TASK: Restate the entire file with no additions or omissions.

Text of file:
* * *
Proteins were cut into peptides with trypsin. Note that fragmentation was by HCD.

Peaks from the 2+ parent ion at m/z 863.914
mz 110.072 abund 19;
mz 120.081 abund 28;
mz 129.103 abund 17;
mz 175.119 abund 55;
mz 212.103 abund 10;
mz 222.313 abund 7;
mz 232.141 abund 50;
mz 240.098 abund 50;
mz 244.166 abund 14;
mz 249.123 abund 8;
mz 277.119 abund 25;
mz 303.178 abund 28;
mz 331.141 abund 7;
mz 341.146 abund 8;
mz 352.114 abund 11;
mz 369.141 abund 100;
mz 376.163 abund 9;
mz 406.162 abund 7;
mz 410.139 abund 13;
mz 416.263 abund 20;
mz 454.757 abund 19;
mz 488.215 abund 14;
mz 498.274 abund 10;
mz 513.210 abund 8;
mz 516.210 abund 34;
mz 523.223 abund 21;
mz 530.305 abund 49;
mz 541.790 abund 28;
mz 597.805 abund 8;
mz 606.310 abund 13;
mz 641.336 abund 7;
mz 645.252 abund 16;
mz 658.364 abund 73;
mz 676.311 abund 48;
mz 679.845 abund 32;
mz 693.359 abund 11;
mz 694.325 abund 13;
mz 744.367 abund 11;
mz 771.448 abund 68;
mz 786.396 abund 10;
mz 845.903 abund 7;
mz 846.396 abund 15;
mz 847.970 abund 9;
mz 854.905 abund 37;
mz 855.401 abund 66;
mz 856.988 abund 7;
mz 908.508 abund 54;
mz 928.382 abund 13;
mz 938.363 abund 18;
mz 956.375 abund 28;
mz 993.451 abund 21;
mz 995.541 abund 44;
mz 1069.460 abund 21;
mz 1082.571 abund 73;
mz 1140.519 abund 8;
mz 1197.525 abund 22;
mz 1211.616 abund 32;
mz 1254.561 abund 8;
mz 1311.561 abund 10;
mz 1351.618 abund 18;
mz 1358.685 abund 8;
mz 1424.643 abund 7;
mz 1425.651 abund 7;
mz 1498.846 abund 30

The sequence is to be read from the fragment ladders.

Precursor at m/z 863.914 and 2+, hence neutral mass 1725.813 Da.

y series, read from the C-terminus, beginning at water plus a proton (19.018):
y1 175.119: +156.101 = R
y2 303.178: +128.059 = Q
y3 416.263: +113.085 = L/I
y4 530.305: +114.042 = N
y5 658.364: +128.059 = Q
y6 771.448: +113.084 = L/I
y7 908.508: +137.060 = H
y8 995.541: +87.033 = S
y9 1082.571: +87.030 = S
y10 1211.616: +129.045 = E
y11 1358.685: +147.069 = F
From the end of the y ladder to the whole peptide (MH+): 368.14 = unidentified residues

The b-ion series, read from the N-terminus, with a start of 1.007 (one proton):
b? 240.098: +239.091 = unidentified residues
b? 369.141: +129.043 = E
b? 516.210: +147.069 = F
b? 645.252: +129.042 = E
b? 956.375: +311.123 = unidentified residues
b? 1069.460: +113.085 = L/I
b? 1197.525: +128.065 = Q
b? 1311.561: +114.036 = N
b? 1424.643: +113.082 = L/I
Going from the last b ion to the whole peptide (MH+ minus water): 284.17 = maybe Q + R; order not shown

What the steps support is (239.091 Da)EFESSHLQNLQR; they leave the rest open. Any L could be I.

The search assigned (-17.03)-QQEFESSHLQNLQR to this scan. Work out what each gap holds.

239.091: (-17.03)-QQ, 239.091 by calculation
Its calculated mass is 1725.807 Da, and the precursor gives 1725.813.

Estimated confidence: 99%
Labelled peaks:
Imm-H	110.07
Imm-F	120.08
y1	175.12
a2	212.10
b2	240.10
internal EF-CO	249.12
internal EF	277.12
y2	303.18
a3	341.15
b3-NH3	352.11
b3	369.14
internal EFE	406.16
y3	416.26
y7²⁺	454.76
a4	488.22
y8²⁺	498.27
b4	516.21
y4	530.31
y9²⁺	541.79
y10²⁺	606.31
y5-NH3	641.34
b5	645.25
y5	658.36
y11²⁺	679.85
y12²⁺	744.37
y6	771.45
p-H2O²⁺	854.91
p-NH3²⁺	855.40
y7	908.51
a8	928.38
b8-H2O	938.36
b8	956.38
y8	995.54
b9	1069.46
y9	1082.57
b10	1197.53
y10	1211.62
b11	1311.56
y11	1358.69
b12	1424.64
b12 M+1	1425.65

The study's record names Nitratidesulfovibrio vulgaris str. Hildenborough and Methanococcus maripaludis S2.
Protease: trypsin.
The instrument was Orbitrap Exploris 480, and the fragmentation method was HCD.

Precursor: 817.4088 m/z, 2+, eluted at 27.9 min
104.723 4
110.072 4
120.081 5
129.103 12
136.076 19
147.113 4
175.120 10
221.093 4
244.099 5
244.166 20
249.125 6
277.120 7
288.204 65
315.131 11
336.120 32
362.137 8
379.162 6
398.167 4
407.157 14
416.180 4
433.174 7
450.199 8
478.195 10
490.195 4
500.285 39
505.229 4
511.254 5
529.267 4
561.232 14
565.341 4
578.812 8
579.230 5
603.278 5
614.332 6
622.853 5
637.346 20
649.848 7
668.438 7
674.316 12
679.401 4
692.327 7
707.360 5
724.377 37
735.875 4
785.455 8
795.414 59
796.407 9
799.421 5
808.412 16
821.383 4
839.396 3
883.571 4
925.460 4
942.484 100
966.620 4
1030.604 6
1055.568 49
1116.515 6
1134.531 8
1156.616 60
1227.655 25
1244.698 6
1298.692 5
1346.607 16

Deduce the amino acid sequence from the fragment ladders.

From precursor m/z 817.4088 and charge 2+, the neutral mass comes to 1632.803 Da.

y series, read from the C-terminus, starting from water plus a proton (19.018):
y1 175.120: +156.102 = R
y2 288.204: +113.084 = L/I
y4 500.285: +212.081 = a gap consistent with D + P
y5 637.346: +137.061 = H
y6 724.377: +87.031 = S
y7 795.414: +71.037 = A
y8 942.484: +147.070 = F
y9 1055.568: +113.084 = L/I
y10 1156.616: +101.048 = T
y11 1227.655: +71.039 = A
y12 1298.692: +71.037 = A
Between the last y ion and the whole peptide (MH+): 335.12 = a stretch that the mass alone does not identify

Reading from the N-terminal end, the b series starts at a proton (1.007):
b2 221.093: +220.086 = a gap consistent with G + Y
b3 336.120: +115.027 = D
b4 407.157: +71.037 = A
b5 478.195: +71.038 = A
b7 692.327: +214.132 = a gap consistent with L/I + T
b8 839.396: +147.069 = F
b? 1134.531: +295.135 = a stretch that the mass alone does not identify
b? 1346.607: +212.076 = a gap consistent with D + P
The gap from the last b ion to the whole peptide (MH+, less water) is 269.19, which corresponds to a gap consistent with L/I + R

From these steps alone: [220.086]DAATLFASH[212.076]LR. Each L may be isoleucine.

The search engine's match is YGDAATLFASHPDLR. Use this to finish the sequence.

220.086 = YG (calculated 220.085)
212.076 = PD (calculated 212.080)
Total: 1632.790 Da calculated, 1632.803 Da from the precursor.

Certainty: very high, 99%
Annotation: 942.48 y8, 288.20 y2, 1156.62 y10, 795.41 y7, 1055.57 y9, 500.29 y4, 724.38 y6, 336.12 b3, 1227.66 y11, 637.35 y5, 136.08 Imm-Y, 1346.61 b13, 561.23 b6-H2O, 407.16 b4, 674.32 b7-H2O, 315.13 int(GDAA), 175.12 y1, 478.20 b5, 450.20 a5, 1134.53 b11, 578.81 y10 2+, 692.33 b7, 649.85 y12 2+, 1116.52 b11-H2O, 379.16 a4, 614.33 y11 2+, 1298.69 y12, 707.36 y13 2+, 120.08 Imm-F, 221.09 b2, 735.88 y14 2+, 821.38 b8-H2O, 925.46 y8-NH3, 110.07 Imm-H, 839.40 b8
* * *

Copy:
Proteins were cut into peptides with trypsin. Note that fragmentation was by HCD.

Peaks from the 2+ parent ion at m/z 863.914
mz 110.072 abund 19;
mz 120.081 abund 28;
mz 129.103 abund 17;
mz 175.119 abund 55;
mz 212.103 abund 10;
mz 222.313 abund 7;
mz 232.141 abund 50;
mz 240.098 abund 50;
mz 244.166 abund 14;
mz 249.123 abund 8;
mz 277.119 abund 25;
mz 303.178 abund 28;
mz 331.141 abund 7;
mz 341.146 abund 8;
mz 352.114 abund 11;
mz 369.141 abund 100;
mz 376.163 abund 9;
mz 406.162 abund 7;
mz 410.139 abund 13;
mz 416.263 abund 20;
mz 454.757 abund 19;
mz 488.215 abund 14;
mz 498.274 abund 10;
mz 513.210 abund 8;
mz 516.210 abund 34;
mz 523.223 abund 21;
mz 530.305 abund 49;
mz 541.790 abund 28;
mz 597.805 abund 8;
mz 606.310 abund 13;
mz 641.336 abund 7;
mz 645.252 abund 16;
mz 658.364 abund 73;
mz 676.311 abund 48;
mz 679.845 abund 32;
mz 693.359 abund 11;
mz 694.325 abund 13;
mz 744.367 abund 11;
mz 771.448 abund 68;
mz 786.396 abund 10;
mz 845.903 abund 7;
mz 846.396 abund 15;
mz 847.970 abund 9;
mz 854.905 abund 37;
mz 855.401 abund 66;
mz 856.988 abund 7;
mz 908.508 abund 54;
mz 928.382 abund 13;
mz 938.363 abund 18;
mz 956.375 abund 28;
mz 993.451 abund 21;
mz 995.541 abund 44;
mz 1069.460 abund 21;
mz 1082.571 abund 73;
mz 1140.519 abund 8;
mz 1197.525 abund 22;
mz 1211.616 abund 32;
mz 1254.561 abund 8;
mz 1311.561 abund 10;
mz 1351.618 abund 18;
mz 1358.685 abund 8;
mz 1424.643 abund 7;
mz 1425.651 abund 7;
mz 1498.846 abund 30

The sequence is to be read from the fragment ladders.

Precursor at m/z 863.914 and 2+, hence neutral mass 1725.813 Da.

y series, read from the C-terminus, beginning at water plus a proton (19.018):
y1 175.119: +156.101 = R
y2 303.178: +128.059 = Q
y3 416.263: +113.085 = L/I
y4 530.305: +114.042 = N
y5 658.364: +128.059 = Q
y6 771.448: +113.084 = L/I
y7 908.508: +137.060 = H
y8 995.541: +87.033 = S
y9 1082.571: +87.030 = S
y10 1211.616: +129.045 = E
y11 1358.685: +147.069 = F
From the end of the y ladder to the whole peptide (MH+): 368.14 = unidentified residues

The b-ion series, read from the N-terminus, with a start of 1.007 (one proton):
b? 240.098: +239.091 = unidentified residues
b? 369.141: +129.043 = E
b? 516.210: +147.069 = F
b? 645.252: +129.042 = E
b? 956.375: +311.123 = unidentified residues
b? 1069.460: +113.085 = L/I
b? 1197.525: +128.065 = Q
b? 1311.561: +114.036 = N
b? 1424.643: +113.082 = L/I
Going from the last b ion to the whole peptide (MH+ minus water): 284.17 = maybe Q + R; order not shown

What the steps support is (239.091 Da)EFESSHLQNLQR; they leave the rest open. Any L could be I.

The search assigned (-17.03)-QQEFESSHLQNLQR to this scan. Work out what each gap holds.

239.091: (-17.03)-QQ, 239.091 by calculation
Its calculated mass is 1725.807 Da, and the precursor gives 1725.813.

Estimated confidence: 99%
Labelled peaks:
Imm-H	110.07
Imm-F	120.08
y1	175.12
a2	212.10
b2	240.10
internal EF-CO	249.12
internal EF	277.12
y2	303.18
a3	341.15
b3-NH3	352.11
b3	369.14
internal EFE	406.16
y3	416.26
y7²⁺	454.76
a4	488.22
y8²⁺	498.27
b4	516.21
y4	530.31
y9²⁺	541.79
y10²⁺	606.31
y5-NH3	641.34
b5	645.25
y5	658.36
y11²⁺	679.85
y12²⁺	744.37
y6	771.45
p-H2O²⁺	854.91
p-NH3²⁺	855.40
y7	908.51
a8	928.38
b8-H2O	938.36
b8	956.38
y8	995.54
b9	1069.46
y9	1082.57
b10	1197.53
y10	1211.62
b11	1311.56
y11	1358.69
b12	1424.64
b12 M+1	1425.65

The study's record names Nitratidesulfovibrio vulgaris str. Hildenborough and Methanococcus maripaludis S2.
Protease: trypsin.
The instrument was Orbitrap Exploris 480, and the fragmentation method was HCD.

Precursor: 817.4088 m/z, 2+, eluted at 27.9 min
104.723 4
110.072 4
120.081 5
129.103 12
136.076 19
147.113 4
175.120 10
221.093 4
244.099 5
244.166 20
249.125 6
277.120 7
288.204 65
315.131 11
336.120 32
362.137 8
379.162 6
398.167 4
407.157 14
416.180 4
433.174 7
450.199 8
478.195 10
490.195 4
500.285 39
505.229 4
511.254 5
529.267 4
561.232 14
565.341 4
578.812 8
579.230 5
603.278 5
614.332 6
622.853 5
637.346 20
649.848 7
668.438 7
674.316 12
679.401 4
692.327 7
707.360 5
724.377 37
735.875 4
785.455 8
795.414 59
796.407 9
799.421 5
808.412 16
821.383 4
839.396 3
883.571 4
925.460 4
942.484 100
966.620 4
1030.604 6
1055.568 49
1116.515 6
1134.531 8
1156.616 60
1227.655 25
1244.698 6
1298.692 5
1346.607 16

Deduce the amino acid sequence from the fragment ladders.

From precursor m/z 817.4088 and charge 2+, the neutral mass comes to 1632.803 Da.

y series, read from the C-terminus, starting from water plus a proton (19.018):
y1 175.120: +156.102 = R
y2 288.204: +113.084 = L/I
y4 500.285: +212.081 = a gap consistent with D + P
y5 637.346: +137.061 = H
y6 724.377: +87.031 = S
y7 795.414: +71.037 = A
y8 942.484: +147.070 = F
y9 1055.568: +113.084 = L/I
y10 1156.616: +101.048 = T
y11 1227.655: +71.039 = A
y12 1298.692: +71.037 = A
Between the last y ion and the whole peptide (MH+): 335.12 = a stretch that the mass alone does not identify

Reading from the N-terminal end, the b series starts at a proton (1.007):
b2 221.093: +220.086 = a gap consistent with G + Y
b3 336.120: +115.027 = D
b4 407.157: +71.037 = A
b5 478.195: +71.038 = A
b7 692.327: +214.132 = a gap consistent with L/I + T
b8 839.396: +147.069 = F
b? 1134.531: +295.135 = a stretch that the mass alone does not identify
b? 1346.607: +212.076 = a gap consistent with D + P
The gap from the last b ion to the whole peptide (MH+, less water) is 269.19, which corresponds to a gap consistent with L/I + R

From these steps alone: [220.086]DAATLFASH[212.076]LR. Each L may be isoleucine.

The search engine's match is YGDAATLFASHPDLR. Use this to finish the sequence.

220.086 = YG (calculated 220.085)
212.076 = PD (calculated 212.080)
Total: 1632.790 Da calculated, 1632.803 Da from the precursor.

Certainty: very high, 99%
Annotation: 942.48 y8, 288.20 y2, 1156.62 y10, 795.41 y7, 1055.57 y9, 500.29 y4, 724.38 y6, 336.12 b3, 1227.66 y11, 637.35 y5, 136.08 Imm-Y, 1346.61 b13, 561.23 b6-H2O, 407.16 b4, 674.32 b7-H2O, 315.13 int(GDAA), 175.12 y1, 478.20 b5, 450.20 a5, 1134.53 b11, 578.81 y10 2+, 692.33 b7, 649.85 y12 2+, 1116.52 b11-H2O, 379.16 a4, 614.33 y11 2+, 1298.69 y12, 707.36 y13 2+, 120.08 Imm-F, 221.09 b2, 735.88 y14 2+, 821.38 b8-H2O, 925.46 y8-NH3, 110.07 Imm-H, 839.40 b8